The band members’ know that there isn’t room for mediocrity, realising all too well that opportunity can come knocking at any time.  While Thomas and McSween are the driving force behind SOS, generally the workload is split among band members so that no one becomes too overwhelmed. Charles Ryan (musical director) and Thomas coordinate the musical direction of SOS, while McSween and Oneisha Dardaine (vocalist) handle administrative duties and vocal training. McSween is also the marketing guru behind the band, managing their social media networks, website, and other areas.

“You have to maintain a certain quality and standard,” McSween says. “The international acts that are well established are presented at a certain standard. So SOS tries to maintain that standard even though we are an independent group, and we’re not signed to any record label.”

“Our goal isn’t necessarily to be known all over the world or anything like that,” Thomas adds. “It is just simply being able to go as far as God takes us. But we will do everything that is deemed necessary in marketing ourselves as well, but we don’t want anyone to think we are anyway about show. We bless God for making us look good and for our talent, but it isn’t about show for us. We are musicians. We’re not just singing some songs. Music is our life.”  As the interview wound down, I asked Thomas and McSween to share some advice to young persons who also wish to start a band, and the process involved in accomplishing that feat.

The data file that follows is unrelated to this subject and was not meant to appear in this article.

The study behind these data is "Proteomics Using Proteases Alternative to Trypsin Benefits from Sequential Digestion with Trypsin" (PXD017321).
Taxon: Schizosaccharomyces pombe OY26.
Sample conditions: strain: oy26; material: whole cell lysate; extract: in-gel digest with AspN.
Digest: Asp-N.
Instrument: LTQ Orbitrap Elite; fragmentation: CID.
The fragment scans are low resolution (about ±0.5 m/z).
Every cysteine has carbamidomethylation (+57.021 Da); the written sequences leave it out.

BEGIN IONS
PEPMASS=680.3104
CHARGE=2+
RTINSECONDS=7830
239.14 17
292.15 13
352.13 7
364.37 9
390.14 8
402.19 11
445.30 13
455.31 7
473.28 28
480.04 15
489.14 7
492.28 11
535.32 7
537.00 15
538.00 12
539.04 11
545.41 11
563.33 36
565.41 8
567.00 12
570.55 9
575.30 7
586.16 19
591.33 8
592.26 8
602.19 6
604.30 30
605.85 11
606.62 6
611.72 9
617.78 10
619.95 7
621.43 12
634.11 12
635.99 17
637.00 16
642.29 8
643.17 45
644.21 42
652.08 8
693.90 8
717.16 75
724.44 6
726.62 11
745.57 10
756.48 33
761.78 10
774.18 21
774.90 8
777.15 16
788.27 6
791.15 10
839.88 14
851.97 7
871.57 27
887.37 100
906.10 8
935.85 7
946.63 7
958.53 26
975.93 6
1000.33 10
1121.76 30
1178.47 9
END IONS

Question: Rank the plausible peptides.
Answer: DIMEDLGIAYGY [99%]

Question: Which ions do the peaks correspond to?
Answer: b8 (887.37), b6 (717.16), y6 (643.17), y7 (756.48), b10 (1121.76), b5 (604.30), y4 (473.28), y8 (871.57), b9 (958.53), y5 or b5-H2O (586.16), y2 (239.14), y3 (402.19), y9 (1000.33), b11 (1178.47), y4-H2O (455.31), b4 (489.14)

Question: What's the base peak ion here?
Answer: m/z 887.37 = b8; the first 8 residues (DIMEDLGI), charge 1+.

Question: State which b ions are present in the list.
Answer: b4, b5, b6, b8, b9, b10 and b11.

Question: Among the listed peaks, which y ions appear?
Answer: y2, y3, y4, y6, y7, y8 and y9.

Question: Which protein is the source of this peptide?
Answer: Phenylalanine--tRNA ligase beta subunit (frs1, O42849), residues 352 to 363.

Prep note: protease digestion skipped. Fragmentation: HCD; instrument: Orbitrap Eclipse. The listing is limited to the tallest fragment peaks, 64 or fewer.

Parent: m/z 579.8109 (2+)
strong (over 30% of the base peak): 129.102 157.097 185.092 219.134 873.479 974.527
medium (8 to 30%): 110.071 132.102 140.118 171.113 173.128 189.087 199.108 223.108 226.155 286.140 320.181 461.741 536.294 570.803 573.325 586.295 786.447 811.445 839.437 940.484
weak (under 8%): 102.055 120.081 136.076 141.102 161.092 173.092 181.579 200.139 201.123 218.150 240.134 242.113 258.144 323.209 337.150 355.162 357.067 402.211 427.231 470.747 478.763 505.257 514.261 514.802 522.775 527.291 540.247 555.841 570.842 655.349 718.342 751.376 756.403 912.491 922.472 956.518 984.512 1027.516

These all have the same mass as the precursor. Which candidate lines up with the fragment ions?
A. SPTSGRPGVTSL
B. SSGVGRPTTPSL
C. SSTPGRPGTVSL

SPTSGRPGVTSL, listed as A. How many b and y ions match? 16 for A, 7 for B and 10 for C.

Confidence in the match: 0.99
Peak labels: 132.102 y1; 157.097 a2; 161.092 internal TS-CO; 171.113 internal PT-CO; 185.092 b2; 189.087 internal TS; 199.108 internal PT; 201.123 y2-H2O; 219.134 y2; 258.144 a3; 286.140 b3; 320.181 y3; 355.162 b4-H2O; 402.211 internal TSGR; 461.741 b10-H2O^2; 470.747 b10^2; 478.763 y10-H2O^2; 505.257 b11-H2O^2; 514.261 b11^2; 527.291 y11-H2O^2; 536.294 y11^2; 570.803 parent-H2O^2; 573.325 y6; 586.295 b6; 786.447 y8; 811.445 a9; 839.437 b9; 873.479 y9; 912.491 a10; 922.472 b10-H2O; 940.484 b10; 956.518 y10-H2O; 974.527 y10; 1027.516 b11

“I will say to any musician or singer out there, become skilful in your craft,” Thomas advises. “Nobody wants an architect to build a structure if he isn’t skilful. In the Bible, persons who were given the responsibility of dealing with music in the sanctuary were skilled and selected. It wasn’t just anybody picking up an instrument and playing.”

Just picking up and instrument and playing certainly hasn’t gotten this group to their current status. Commitment, focus, talent, and belief in their source of strength – God – are the credits for their success. Add their dedication to inspiring young children, and you know this group still has more strides to make.

Listen to their music at ReverbNation: reverbnation.com/SOSINCMUSIC

Keep up with SOS @:

MarkLyndersay3Photography by Mark Lyndersay of lyndersaydigital.com

 

 

 

 

Jolisa Brewster

Jolisa Brewster is a south girl, who is still adapting to her adopted town life. She loves to talk as much as much as she loves to write, and is currently pursuing a degree in media and communications. She also happens to be an avid foodie. When she isn't talking her family to death, you can find her eating her way around Trinidad and writing about it. She is learning to not take life too seriously and plan so much. God does laugh! Especially at her.